Struggling Varsity Teams Should Get More Assistance

Blame It on the Al-koe-hol

“If you ain’t first, you’re last.” –Ricky Bobby.

Eight of Harvard’s 41 varsity teams have waited more than 20 years since their last league title. Before men’s basketball’s triumphs these last two years, that number was nine.

Much has been written about what the athletic department and Friends of Harvard Basketball did to ignite Harvard’s previously moribund basketball program. But where is the similar movement for other struggling programs across the river?

Granted, the eight teams—men’s and women’s cross country, men’s and women’s lacrosse, men’s and women’s outdoor track and field, men’s indoor track and field, and men’s golf—are not as high profile as men’s basketball, but shouldn’t the goal of each program be the same? The first lesson that the Harvard athletic department’s mission statement highlights is “the pursuit of excellence.” Though it qualifies that “winning is not an end in itself,” the statement goes on to claim that “we believe that the efforts by our intercollegiate teams to be their best will lead them to succeed.”

In an eight-team conference, a 40 year gap between championships—which is what men’s cross country will have suffered if they do not conquer the ancient eight next fall—is, to put it bluntly, a failure in that pursuit. (If there’s any silver lining, Yale hasn’t won since 1960, and even then they shared the title with Army, which used to compete in the Ivy League in certain sports).

The very same thing could have been written about men’s basketball just a few years ago. The last 40 years of men’s cross country have been dominated by Princeton and Dartmouth, much the same way men’s basketball has traditionally been dominated by Princeton and Penn. Harvard’s coaches, athletes and alums should take inspiration from the basketball program as an example of what is possible when there is a concerted effort to break the status quo.

This is not to say I am an advocate of increasing athletic department spending or lowering admissions standards. Rather, I’m suggesting that coaches and athletes should have as much support as needed in attempting to actually put their best possible team on the field, track, or course.

Men’s volleyball had not beaten conference-rival Princeton since 1993 before defeating them last spring. This year, they were nationally ranked for the first time in program history en route to an 18-6 record—all of this happening despite, according to the Equity in Athletics program run by the Department of Education, Harvard’s spending on volleyball remaining virtually the same. Whether it was recruiting more heavily from the west coast—half of the team hails from California or Hawaii—or scheduling tougher competition—the team has traveled to California the past two spring breaks—there is clearly something that head Coach Brian Baise, now in his fourth season at the helm, is doing right.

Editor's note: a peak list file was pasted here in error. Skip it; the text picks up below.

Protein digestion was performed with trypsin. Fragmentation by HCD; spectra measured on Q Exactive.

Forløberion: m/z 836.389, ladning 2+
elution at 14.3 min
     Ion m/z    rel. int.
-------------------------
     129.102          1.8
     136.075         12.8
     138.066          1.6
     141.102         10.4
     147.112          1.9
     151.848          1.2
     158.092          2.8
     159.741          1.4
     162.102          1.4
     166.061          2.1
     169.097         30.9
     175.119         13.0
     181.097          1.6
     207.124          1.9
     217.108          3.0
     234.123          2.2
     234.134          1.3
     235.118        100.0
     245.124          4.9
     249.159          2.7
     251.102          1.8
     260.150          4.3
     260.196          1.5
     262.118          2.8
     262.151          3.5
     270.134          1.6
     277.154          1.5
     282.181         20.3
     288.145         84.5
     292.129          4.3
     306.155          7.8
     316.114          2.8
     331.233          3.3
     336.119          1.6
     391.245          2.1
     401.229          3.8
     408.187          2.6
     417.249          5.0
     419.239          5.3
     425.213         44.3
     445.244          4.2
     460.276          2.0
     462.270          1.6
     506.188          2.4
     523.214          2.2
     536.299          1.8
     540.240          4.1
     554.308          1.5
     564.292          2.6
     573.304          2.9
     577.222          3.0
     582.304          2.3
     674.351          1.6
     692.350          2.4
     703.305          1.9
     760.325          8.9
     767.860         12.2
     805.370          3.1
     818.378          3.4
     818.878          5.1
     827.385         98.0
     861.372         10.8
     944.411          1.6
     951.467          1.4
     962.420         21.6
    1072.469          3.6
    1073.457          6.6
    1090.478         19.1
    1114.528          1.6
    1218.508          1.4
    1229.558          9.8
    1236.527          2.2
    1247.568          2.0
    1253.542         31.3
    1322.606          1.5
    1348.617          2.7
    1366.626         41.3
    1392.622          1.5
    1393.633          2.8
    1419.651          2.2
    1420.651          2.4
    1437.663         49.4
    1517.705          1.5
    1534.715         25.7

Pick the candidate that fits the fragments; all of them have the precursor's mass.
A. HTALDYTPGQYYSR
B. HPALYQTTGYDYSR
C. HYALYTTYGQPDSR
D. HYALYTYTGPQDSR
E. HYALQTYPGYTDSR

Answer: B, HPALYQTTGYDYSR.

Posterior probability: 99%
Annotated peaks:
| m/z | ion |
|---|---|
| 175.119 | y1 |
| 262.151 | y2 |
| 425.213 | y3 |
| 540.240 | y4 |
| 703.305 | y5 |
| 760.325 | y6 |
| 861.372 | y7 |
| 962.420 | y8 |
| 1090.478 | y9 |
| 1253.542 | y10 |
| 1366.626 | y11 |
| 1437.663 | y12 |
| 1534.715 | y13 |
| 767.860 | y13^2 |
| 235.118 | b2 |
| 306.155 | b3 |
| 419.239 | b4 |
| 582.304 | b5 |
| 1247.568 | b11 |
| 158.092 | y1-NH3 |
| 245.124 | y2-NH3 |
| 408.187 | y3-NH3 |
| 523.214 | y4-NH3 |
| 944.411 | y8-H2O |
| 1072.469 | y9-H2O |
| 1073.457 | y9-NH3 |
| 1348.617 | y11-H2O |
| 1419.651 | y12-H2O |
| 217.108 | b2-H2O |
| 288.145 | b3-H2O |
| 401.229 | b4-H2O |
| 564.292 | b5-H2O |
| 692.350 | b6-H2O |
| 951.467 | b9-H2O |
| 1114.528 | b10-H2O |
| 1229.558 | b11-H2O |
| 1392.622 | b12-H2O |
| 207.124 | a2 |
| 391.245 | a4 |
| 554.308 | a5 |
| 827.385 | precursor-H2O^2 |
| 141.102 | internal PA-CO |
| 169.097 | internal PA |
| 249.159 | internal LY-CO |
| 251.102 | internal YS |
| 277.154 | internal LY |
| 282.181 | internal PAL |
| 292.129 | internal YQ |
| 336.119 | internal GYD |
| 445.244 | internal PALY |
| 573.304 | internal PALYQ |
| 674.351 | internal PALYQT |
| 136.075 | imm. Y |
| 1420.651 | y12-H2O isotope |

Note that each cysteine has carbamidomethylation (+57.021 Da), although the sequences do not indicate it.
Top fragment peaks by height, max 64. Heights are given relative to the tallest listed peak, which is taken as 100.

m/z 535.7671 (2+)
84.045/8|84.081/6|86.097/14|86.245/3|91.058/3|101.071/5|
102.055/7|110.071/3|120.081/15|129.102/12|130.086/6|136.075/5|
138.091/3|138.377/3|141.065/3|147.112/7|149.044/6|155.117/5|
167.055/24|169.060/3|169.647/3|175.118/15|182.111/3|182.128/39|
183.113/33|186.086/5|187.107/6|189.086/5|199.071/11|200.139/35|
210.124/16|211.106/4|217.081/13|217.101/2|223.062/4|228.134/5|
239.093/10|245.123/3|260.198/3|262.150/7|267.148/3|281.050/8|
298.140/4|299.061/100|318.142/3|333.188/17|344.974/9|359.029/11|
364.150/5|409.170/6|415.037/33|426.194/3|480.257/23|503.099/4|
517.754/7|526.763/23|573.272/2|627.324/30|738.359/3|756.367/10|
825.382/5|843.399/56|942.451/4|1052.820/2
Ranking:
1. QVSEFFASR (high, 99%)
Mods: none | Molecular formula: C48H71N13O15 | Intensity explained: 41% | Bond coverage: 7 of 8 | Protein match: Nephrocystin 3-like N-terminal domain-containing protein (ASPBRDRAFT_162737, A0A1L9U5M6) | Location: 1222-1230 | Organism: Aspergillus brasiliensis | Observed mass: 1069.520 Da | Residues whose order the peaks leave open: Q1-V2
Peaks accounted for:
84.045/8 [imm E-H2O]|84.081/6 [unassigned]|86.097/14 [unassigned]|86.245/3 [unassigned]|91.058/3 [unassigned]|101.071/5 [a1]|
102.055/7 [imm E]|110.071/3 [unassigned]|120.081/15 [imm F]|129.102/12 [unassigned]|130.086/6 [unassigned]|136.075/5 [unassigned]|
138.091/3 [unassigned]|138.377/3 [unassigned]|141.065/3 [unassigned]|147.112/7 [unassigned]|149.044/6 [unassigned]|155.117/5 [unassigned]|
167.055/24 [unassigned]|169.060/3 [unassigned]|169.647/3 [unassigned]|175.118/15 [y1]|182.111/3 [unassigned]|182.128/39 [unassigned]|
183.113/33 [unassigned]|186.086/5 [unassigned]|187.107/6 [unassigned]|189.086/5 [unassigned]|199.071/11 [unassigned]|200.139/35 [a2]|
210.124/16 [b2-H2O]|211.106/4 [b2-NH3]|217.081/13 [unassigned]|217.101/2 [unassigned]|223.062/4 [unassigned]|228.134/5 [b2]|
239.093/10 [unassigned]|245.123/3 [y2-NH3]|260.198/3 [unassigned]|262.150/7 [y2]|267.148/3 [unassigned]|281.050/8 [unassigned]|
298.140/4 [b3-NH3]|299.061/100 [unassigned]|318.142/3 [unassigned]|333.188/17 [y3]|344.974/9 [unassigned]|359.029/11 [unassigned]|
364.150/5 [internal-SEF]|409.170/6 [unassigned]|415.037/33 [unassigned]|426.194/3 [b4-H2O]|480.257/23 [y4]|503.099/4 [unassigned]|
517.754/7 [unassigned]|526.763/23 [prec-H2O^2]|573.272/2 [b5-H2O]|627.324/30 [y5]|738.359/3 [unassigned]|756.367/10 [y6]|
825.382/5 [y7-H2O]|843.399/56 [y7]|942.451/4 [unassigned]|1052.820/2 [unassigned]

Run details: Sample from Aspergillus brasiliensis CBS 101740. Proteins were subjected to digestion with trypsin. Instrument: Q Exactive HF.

Similar success stories abound across the athletic department, and yet some sports appear to remain content with their mediocrity. Athletics provide benefits to the campus community beyond the win-loss column, but as former NFL head coach Herm Edwards famously declared, “You play to win the game.”

Harvard’s sports are not competing against the Ohio States and Texas’s of the world, where it cannot match its opponents’ athletic spending or cultural relevance, in order to win the Ivy League. Triumph over similarly academically-oriented, relatively small, private universities in the northeast is a realistic and attainable goal. There is no universal formula for success, but if a course or program of study within an academic department were consistently underperforming for upwards of four decades, I’m guessing said department would do all that it could to assess its shortcomings and attempt to reverse the trend.

A prime example of this transition resides within what the School of Engineering and Applied Sciences has gone through in the past decade or so. While I allow that training highly capable engineers serves a greater social good than beating Penn on the golf course, the motivations behind it are the same. Harvard saw itself at a competitive disadvantage, assessed the reasons behind this, and made all necessary efforts to mitigate that.

What has worked for basketball, volleyball, and engineering can and should work for track and lacrosse. The athletic department claims to work towards the growth and self-betterment of all individuals associated with it. If part of that betterment involves winning, then the athletic department should truly get behind all of its programs in their pursuit of victory. Athletics are often cited as a virtue of a well-rounded individual. It should stand to reason that the athletic department should similarly aim to be well-rounded.

—Staff writer Alexander Koenig can be reached at akoenig@college.harvard.edu.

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